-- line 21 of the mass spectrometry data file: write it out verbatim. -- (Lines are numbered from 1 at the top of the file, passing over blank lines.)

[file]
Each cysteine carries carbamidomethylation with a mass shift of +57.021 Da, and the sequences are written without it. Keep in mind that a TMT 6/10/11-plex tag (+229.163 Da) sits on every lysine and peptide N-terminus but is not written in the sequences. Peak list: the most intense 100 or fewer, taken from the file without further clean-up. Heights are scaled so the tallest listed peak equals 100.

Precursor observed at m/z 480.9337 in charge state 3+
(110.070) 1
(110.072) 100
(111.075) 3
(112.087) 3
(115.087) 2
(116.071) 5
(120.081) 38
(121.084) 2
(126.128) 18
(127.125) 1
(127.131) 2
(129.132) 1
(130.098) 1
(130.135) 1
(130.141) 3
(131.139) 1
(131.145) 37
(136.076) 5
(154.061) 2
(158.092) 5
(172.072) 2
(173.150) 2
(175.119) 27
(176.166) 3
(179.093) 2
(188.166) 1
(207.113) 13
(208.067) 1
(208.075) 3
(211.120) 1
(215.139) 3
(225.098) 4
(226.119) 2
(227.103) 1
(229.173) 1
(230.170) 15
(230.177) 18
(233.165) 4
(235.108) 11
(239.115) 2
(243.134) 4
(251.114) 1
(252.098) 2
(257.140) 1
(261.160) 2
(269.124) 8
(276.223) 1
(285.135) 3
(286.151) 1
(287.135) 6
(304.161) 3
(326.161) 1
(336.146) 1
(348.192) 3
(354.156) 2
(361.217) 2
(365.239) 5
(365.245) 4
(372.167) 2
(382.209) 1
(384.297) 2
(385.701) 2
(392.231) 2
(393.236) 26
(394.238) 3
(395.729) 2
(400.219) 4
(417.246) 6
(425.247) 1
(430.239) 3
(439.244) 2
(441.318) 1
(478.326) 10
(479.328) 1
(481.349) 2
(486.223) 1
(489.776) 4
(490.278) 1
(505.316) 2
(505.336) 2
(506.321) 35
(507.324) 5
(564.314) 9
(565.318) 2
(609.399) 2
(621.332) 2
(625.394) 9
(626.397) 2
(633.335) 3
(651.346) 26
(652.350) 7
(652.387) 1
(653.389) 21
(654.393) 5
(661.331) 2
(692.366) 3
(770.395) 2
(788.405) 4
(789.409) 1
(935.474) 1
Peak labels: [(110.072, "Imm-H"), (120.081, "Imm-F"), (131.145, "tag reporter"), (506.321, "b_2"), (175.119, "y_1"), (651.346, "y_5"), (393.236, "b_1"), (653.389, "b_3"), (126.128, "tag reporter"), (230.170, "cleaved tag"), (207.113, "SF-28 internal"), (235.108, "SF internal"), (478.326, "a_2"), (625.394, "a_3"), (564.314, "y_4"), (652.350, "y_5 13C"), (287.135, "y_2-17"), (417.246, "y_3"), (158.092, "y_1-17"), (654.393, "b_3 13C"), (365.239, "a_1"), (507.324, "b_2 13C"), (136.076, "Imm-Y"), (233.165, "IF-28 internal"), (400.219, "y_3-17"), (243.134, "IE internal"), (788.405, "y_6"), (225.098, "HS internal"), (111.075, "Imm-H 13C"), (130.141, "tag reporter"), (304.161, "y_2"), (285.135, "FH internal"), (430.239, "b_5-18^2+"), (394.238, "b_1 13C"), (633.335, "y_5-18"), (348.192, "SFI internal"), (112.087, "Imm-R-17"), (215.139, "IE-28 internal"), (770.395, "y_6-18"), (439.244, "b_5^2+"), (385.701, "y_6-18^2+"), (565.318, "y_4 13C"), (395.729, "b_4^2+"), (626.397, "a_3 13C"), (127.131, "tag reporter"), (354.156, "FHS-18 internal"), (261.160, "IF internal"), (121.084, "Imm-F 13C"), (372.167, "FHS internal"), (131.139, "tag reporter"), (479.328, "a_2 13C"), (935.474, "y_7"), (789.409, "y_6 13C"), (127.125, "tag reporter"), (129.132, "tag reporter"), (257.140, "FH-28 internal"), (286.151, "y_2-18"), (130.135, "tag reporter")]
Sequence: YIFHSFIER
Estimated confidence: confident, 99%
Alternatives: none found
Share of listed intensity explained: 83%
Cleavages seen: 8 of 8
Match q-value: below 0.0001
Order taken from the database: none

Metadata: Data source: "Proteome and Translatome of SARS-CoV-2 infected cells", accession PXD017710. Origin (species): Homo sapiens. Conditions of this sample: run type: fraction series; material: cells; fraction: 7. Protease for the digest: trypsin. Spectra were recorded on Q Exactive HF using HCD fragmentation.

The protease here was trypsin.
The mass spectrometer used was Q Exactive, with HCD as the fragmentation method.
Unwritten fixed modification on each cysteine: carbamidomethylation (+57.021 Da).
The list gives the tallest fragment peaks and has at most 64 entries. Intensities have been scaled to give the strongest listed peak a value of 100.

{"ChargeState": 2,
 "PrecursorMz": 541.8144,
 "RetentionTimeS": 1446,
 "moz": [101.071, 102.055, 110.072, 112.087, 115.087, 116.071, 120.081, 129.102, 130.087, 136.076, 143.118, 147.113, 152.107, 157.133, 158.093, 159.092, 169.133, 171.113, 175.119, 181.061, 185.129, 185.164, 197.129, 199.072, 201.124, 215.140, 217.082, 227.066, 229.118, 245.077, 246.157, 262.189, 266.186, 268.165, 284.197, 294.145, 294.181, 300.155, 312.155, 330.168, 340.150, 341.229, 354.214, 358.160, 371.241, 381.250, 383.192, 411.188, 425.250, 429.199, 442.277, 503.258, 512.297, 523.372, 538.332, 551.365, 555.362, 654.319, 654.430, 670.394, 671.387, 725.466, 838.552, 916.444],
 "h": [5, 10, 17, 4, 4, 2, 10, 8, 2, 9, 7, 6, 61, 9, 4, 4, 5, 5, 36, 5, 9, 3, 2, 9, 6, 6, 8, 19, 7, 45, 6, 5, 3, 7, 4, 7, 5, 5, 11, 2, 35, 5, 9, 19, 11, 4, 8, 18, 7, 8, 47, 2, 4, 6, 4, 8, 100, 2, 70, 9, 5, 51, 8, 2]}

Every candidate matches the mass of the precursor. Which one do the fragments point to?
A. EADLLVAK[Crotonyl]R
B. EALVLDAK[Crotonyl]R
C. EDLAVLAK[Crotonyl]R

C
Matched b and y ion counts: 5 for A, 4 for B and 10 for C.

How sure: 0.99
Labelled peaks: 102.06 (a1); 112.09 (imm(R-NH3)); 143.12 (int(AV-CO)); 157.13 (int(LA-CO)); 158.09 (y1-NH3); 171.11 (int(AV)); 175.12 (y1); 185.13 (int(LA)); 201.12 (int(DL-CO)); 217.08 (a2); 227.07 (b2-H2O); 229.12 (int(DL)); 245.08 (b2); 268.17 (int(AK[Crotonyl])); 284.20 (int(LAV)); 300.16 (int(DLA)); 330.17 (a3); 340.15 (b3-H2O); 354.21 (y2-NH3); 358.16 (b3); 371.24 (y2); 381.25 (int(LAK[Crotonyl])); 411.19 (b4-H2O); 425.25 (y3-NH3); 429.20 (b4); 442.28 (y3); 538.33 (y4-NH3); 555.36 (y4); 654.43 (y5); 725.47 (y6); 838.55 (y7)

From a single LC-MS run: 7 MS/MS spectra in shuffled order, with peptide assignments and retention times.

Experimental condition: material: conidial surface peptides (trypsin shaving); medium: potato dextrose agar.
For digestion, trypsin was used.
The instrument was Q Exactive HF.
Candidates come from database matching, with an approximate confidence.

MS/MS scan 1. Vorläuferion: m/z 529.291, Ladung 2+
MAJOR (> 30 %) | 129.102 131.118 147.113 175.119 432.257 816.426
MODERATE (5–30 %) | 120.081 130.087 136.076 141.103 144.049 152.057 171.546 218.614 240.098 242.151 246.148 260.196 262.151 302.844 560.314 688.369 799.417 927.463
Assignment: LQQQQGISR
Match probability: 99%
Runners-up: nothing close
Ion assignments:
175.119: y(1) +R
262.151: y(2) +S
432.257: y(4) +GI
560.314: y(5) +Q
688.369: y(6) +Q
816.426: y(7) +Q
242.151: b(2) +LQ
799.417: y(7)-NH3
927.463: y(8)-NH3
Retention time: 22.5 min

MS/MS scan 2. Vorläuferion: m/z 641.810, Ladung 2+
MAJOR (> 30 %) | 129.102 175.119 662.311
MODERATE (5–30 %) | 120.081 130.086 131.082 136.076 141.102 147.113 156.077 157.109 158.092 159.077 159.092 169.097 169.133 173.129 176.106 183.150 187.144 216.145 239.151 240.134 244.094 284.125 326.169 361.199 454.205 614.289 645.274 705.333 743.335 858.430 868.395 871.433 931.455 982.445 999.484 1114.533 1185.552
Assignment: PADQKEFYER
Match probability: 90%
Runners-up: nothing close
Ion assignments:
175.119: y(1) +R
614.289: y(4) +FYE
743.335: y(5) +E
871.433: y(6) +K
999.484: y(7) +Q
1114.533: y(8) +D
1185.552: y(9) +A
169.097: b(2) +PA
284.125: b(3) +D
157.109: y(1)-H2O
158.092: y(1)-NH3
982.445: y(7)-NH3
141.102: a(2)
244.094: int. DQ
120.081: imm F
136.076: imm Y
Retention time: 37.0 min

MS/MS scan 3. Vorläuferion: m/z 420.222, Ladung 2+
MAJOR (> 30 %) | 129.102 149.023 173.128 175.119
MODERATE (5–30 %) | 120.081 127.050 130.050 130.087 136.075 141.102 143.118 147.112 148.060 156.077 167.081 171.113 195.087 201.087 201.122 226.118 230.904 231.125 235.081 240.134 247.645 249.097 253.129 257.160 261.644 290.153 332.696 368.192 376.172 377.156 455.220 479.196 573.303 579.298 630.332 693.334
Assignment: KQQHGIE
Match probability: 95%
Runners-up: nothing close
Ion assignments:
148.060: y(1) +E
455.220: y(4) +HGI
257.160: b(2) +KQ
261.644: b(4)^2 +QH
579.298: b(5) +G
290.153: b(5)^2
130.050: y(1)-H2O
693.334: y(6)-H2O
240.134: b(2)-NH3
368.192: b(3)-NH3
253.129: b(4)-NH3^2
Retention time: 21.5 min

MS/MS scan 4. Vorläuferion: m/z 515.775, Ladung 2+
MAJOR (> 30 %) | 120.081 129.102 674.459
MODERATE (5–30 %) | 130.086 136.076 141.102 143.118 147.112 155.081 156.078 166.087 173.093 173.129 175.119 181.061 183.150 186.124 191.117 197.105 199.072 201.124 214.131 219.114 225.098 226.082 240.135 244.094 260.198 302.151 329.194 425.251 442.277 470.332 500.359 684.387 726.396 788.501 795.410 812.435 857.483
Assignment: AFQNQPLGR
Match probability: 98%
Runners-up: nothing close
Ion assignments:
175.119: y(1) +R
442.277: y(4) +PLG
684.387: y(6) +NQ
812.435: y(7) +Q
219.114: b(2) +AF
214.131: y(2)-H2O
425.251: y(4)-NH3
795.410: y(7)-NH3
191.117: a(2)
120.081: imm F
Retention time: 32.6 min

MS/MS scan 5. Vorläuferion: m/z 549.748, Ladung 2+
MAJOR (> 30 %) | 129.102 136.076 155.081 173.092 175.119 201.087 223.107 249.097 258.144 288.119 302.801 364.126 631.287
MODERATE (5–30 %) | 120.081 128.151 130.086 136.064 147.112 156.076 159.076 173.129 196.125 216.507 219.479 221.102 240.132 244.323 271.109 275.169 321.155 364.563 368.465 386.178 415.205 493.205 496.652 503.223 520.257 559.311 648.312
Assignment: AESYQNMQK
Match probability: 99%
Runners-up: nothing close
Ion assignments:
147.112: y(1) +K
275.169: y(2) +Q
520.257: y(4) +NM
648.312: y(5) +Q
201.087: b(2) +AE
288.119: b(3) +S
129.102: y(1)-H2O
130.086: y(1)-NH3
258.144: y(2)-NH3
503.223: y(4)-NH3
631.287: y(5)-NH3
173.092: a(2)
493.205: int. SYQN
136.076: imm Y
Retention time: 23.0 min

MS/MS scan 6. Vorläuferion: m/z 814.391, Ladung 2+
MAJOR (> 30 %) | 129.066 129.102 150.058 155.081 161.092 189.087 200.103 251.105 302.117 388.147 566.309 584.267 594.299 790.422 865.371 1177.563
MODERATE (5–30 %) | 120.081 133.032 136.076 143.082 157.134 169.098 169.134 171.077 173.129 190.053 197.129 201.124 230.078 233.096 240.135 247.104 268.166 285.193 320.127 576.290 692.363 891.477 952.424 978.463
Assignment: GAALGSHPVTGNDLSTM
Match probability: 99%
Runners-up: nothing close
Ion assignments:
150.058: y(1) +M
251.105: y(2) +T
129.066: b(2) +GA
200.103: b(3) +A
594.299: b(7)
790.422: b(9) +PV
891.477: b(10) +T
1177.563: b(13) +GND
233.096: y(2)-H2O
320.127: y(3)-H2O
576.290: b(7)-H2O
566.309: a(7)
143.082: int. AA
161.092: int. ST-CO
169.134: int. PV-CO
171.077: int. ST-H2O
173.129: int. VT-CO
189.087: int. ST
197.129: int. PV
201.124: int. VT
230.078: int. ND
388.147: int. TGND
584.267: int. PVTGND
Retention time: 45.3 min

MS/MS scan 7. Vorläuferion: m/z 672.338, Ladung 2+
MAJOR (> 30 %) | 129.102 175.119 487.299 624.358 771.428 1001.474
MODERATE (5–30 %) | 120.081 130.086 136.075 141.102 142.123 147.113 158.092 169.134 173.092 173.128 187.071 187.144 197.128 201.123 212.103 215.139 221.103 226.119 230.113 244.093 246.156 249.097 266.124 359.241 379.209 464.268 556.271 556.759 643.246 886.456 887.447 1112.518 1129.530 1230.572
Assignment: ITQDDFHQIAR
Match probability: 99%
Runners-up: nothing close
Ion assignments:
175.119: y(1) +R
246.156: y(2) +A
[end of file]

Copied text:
(154.061) 2